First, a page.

One of the three al-Qaida-linked groups currently controlling northern Mali said Wednesday it would not give up its harsh form of Islamic law, appearing to offer little ground in last-ditch talks meant to avert a military intervention to take back the region.

Members of Ansar Dine said they are willing to allow the rest of Mali to be governed by a different set of rules, but spokesman Mohamed Ag Aharib told reporters that asking his group to relinquish Shariah law in the area under their control is like asking them to give up being Muslim.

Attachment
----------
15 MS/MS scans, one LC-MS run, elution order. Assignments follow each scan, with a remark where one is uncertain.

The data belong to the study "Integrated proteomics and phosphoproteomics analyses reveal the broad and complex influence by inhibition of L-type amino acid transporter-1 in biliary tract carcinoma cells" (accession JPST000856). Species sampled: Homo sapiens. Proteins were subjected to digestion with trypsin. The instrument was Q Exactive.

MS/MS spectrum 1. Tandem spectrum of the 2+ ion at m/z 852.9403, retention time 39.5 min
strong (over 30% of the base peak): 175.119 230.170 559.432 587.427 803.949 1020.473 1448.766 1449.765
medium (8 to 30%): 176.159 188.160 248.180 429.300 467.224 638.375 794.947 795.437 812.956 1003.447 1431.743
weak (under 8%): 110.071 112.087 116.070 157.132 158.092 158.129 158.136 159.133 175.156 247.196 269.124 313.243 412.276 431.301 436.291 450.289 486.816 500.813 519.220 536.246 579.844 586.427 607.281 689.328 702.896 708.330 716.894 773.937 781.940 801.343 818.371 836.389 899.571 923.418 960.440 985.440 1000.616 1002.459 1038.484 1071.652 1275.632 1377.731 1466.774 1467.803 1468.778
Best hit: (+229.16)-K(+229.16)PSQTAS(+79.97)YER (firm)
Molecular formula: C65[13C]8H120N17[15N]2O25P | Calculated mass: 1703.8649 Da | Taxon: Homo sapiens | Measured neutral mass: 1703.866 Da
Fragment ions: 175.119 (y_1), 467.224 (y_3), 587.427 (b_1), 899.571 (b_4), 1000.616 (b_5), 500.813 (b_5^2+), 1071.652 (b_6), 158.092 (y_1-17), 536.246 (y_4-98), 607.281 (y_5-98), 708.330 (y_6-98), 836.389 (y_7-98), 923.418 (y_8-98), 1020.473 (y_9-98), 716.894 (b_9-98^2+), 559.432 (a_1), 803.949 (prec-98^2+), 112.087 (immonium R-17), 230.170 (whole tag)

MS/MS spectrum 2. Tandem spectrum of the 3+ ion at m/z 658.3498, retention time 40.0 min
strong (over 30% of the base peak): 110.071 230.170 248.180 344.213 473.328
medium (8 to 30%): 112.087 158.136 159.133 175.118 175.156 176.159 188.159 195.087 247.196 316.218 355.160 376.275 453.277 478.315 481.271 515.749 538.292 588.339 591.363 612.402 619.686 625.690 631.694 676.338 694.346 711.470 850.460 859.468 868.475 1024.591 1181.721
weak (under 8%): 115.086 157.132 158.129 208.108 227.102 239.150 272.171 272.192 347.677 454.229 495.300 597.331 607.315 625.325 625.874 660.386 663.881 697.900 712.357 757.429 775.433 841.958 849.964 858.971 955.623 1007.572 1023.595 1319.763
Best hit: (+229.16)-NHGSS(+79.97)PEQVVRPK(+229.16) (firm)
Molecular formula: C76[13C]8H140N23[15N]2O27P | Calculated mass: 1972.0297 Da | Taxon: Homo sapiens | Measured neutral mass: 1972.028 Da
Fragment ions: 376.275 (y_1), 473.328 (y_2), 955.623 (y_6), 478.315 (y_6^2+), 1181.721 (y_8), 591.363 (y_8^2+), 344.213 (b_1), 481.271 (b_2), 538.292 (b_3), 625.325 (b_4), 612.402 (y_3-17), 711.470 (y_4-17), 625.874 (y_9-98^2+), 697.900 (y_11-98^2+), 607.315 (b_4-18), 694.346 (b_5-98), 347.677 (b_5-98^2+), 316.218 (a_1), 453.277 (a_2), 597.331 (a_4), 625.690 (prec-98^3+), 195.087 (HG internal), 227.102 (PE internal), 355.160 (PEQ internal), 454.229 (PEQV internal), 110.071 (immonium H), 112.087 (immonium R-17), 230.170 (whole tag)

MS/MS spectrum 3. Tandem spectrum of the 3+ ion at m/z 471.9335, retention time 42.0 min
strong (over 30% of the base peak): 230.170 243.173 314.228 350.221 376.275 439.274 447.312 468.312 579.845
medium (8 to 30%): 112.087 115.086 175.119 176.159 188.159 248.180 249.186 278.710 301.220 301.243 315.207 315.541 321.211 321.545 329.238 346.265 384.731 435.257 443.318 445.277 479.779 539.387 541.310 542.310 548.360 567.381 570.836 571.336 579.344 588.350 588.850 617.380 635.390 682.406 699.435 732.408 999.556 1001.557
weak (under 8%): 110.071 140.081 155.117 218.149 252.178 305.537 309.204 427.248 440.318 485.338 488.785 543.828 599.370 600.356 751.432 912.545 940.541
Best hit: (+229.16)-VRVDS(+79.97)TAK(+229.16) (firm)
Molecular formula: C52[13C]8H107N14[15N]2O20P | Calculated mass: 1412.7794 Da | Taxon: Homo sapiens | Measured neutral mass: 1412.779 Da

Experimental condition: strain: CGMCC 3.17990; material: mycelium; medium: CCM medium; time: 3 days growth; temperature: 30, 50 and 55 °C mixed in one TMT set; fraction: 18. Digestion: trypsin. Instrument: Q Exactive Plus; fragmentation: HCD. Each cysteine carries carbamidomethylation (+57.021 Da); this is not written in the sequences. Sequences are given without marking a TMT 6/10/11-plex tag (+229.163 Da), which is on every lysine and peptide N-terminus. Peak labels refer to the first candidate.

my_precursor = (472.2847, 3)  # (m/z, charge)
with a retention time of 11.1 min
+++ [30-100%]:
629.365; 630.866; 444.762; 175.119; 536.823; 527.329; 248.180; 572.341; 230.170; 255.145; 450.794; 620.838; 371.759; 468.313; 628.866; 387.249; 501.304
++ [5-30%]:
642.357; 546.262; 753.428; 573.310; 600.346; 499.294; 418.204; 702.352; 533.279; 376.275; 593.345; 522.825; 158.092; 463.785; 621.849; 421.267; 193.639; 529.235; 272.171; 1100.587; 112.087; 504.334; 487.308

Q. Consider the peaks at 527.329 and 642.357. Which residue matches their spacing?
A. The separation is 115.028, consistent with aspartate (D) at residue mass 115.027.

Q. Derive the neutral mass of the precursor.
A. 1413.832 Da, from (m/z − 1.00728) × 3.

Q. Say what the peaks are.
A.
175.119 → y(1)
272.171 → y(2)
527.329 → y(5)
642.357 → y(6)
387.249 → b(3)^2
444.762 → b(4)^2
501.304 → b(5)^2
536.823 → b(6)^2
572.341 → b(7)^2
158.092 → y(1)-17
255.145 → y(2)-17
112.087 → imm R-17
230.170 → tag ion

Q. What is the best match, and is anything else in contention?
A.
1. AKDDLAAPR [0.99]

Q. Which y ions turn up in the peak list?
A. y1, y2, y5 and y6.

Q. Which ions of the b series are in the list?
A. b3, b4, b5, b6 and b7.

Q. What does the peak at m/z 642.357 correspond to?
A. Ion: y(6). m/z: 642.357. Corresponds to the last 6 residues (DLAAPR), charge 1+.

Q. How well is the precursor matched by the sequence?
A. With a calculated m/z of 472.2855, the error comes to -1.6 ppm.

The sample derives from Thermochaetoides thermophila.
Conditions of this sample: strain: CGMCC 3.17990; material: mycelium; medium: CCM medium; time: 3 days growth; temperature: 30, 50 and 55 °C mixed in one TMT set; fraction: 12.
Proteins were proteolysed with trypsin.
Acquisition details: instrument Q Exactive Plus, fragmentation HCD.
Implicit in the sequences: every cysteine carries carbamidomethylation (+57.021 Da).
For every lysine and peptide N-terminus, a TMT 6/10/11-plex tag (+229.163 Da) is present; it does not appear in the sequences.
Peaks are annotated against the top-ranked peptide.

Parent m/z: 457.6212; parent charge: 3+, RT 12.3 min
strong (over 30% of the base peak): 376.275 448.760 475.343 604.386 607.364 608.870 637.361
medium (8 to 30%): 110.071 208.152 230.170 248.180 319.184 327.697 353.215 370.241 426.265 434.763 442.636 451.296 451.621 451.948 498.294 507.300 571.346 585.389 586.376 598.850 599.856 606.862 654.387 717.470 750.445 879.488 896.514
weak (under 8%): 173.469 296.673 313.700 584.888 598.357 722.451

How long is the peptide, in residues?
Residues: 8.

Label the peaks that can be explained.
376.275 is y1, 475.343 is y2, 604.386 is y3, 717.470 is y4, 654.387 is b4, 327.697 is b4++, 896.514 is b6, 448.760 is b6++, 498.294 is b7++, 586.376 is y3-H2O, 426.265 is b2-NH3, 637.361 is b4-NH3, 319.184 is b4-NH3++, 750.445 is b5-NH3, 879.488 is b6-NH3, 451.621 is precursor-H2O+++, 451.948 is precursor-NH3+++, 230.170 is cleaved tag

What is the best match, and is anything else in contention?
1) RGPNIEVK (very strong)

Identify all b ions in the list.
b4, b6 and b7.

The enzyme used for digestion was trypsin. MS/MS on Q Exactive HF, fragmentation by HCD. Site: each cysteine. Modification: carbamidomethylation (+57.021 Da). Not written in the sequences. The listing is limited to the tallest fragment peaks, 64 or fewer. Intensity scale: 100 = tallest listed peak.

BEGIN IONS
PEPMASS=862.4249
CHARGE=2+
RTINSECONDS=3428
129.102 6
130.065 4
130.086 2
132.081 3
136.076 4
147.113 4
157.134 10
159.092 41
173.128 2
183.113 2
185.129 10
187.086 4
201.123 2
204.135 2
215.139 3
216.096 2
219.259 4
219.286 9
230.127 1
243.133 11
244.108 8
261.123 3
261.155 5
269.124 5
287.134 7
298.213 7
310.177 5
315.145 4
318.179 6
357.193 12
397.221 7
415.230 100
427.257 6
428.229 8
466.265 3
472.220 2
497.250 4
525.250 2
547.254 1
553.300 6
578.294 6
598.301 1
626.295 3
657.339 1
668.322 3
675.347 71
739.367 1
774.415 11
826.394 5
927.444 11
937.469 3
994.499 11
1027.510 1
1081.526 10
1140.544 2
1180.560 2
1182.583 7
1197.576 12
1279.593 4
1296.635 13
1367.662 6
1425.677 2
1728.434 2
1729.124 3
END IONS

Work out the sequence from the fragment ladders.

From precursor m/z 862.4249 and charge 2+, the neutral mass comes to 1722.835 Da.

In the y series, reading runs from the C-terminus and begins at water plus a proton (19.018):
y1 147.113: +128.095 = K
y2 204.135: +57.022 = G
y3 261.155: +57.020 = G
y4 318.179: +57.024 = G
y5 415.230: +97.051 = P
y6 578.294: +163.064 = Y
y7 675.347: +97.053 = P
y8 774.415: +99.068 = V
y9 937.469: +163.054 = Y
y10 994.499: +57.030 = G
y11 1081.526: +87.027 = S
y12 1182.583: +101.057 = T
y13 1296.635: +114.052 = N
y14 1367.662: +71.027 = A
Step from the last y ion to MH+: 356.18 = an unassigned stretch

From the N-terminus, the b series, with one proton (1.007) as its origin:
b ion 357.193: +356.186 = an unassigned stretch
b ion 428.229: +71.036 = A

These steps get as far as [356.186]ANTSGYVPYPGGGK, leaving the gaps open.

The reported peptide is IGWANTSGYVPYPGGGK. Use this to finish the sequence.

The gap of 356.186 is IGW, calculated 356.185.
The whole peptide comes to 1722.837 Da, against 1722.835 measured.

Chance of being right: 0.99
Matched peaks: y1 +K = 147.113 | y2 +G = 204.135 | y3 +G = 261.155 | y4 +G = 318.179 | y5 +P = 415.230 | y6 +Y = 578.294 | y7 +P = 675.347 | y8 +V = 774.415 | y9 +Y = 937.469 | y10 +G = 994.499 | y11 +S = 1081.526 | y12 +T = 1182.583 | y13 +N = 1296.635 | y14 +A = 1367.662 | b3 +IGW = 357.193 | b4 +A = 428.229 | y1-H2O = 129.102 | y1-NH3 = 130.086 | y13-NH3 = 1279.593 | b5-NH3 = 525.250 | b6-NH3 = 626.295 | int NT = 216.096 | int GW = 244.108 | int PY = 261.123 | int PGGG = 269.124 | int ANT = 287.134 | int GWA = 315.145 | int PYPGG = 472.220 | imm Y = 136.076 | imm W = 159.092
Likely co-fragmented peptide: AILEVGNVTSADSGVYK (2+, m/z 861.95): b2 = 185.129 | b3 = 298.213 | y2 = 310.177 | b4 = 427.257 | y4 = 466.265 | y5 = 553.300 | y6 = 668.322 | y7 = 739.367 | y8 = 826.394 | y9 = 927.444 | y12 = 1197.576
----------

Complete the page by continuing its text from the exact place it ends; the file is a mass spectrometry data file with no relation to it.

Ansar Dine is believed to be the most moderate of the three al-Qaida-linked groups currently in control of northern Mali. Representatives of the group have been meeting with Burkina Faso President Blaise Compaore, who has been appointed as a mediator, but the group’s unbending stance on Shariah casts doubt on whether the effort can make headway.

Earlier this week, the African Union approved a military plan that calls for a coalition of 3,300 African troops to be deployed in order to win back Mali’s north which fell to Islamic extremists in April.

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